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I’d like to share with you three lessons to building resilience. The three lessons I learned about joy and light come from people I’ve worked with who have spent time in sorrow and darkness. My hope is that if you are in darkness that one of these lessons may help you to make your way through it. I’ve taken pieces from Bréne Brown’s Daring Greatly as it fits perfectly.

1. Joy comes to us in moments—ordinary moments.

We risk missing out on joy when we get too busy chasing down the extraordinary. Scarcity culture may keep us afraid of living small, ordinary lives but when you talk to people who have survived great losses it is clear that the most profound joy we experience is in those small moments that are so easy to overlook.

*Try checking in with yourself at different times during the day and identify one small moment that put a smile on your face or made your heart a little lighter.

2. Practice gratitude for what we have.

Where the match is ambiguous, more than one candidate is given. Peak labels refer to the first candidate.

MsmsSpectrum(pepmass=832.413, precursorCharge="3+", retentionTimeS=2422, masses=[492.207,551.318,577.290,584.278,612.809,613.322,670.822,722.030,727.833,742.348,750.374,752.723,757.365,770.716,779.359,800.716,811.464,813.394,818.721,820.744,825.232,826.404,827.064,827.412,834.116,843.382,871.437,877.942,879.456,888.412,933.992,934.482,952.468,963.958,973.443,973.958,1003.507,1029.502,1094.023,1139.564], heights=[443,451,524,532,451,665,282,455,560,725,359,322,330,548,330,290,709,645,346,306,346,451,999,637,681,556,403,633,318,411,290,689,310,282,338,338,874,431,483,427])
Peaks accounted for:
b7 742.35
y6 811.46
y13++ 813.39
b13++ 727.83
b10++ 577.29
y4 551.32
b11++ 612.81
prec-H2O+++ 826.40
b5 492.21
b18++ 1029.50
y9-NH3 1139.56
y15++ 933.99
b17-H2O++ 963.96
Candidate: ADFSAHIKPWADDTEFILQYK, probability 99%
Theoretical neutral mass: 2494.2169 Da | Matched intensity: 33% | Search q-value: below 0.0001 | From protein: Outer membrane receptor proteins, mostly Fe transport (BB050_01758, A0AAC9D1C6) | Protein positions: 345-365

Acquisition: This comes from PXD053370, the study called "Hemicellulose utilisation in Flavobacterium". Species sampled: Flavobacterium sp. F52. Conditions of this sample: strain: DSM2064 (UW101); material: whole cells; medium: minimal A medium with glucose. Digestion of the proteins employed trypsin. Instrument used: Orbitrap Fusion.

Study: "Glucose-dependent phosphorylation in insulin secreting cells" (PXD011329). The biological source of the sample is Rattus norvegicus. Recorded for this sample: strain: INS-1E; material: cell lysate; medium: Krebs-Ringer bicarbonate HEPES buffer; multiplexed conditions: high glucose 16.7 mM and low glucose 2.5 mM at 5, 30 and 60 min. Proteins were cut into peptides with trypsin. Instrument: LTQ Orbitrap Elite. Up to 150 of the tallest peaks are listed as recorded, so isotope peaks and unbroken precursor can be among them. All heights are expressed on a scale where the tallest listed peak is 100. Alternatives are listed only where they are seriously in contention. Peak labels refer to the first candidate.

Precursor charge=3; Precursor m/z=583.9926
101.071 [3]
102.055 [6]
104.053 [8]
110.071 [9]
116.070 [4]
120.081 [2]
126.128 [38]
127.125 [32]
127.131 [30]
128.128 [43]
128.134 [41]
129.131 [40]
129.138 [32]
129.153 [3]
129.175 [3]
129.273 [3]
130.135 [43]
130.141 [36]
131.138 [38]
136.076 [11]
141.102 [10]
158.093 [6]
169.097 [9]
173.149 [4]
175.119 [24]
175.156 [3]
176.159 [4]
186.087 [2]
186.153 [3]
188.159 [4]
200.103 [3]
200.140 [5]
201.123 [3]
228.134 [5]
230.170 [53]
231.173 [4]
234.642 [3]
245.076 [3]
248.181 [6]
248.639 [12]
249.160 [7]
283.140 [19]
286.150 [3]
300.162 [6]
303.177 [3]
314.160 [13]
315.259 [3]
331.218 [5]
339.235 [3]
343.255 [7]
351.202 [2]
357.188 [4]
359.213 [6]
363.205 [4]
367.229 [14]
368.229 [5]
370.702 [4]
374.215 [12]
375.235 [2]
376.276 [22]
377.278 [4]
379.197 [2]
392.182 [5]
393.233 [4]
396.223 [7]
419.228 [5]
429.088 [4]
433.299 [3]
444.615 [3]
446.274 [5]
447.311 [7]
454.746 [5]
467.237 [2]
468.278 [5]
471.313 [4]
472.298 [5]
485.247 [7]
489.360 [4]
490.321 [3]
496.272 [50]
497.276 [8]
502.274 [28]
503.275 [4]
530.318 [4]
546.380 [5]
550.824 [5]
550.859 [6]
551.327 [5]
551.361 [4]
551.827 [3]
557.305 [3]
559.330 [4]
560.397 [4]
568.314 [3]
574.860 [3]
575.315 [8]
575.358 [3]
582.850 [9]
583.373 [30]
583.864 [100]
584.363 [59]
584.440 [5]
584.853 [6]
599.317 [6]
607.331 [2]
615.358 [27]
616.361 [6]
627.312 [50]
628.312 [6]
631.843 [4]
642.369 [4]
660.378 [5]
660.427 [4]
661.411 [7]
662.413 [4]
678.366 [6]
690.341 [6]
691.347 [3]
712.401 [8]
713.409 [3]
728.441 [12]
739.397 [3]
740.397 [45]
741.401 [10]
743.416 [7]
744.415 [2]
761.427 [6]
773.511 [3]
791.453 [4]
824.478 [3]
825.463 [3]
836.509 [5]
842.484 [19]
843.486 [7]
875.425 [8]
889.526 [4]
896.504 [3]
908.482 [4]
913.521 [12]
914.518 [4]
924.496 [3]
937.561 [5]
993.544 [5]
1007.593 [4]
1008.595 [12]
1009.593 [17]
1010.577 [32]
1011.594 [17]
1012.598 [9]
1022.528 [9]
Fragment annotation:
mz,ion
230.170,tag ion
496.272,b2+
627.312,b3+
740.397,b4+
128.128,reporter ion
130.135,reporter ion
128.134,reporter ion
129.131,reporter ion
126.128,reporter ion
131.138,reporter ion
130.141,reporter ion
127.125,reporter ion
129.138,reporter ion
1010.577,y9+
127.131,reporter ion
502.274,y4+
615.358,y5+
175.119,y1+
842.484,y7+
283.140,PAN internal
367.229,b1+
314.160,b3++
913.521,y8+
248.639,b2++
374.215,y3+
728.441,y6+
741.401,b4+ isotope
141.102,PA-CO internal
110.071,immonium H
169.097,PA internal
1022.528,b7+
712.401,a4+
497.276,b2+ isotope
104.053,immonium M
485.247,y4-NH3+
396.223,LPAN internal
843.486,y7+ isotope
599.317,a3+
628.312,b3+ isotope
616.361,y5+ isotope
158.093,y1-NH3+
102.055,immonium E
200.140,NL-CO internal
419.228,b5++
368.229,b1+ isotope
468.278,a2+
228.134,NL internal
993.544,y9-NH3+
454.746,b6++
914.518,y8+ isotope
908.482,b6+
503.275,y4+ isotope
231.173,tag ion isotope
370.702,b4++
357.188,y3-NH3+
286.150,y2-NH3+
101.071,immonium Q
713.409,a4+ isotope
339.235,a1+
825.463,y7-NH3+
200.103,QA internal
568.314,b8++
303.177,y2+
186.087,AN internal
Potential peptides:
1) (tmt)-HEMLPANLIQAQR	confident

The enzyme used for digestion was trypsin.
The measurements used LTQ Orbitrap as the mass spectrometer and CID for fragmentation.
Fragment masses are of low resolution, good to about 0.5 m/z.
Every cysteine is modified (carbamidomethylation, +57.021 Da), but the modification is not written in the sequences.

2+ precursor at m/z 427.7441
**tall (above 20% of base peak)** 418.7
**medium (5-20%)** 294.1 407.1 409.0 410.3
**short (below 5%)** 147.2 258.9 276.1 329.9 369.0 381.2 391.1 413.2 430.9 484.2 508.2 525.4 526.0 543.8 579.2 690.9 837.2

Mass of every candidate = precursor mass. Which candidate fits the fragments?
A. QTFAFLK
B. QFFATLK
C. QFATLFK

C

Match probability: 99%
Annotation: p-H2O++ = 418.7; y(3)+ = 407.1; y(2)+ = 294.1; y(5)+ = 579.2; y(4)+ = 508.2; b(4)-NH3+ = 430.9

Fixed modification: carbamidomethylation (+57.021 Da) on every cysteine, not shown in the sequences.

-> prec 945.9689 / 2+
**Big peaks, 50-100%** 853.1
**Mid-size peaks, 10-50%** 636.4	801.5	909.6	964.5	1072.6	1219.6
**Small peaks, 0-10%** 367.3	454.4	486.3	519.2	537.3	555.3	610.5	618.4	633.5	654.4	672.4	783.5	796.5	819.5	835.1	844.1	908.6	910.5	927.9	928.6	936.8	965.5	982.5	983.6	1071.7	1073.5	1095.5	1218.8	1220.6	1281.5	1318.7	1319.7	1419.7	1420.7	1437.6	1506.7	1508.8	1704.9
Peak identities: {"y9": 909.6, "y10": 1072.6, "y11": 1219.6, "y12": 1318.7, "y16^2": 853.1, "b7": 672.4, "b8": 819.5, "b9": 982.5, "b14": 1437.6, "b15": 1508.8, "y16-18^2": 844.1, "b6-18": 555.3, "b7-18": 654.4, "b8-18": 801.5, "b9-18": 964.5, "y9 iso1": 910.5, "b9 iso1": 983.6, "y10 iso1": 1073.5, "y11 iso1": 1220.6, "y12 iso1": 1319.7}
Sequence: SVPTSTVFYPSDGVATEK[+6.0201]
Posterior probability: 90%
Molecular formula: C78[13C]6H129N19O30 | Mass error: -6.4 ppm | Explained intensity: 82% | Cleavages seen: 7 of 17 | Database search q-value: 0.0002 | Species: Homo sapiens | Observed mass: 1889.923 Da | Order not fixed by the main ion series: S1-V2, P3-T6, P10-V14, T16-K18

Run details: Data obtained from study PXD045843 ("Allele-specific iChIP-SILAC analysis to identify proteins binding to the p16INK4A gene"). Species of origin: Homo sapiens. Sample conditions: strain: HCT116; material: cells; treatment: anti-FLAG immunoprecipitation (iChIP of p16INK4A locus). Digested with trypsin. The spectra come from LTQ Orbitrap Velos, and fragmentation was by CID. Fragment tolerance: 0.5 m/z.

When Bréne asked people who had survived tragedy how others can cultivate and show more compassion for people who are suffering, the answer was always the same: Don’t shrink away from the joy of your child because I’ve lost mine. Don’t take what you have for granted—celebrate it. Don’t apologize for your healthy parents or your great relationship. Be grateful and share your gratitude with others.

One quote that she heard over and over was simply: “When you honor what you have, you’re honoring what I’ve lost.”

*Practice gratefulness by telling the people you love how grateful you are to have them in your life. Choose a random act of kindness daily for one week (or longer!).

3. Don’t squander joy.

The harsh reality is that we can’t prepare for tragedy and loss. When we turn every opportunity to feel joy into “I better not let my guard down and feel too happy – that’s inviting disaster” we actually diminish our resilience.

Leaning into joy is uncomfortable, scary, and very vulnerable. But every time we allow ourselves to lean into and open ourselves up to receiving joy, we build resilience and we cultivate hope. The joy becomes part of who we are, and when bad things happen—and they do happen—we are stronger.

*Remember that traumatizing yourself with too much news or letting your imagination run wild doesn’t create empathy – it generates fear and blame. Create a mantra “I open my heart to joy” or something that reminds you that if you want more joy to keep your heart open.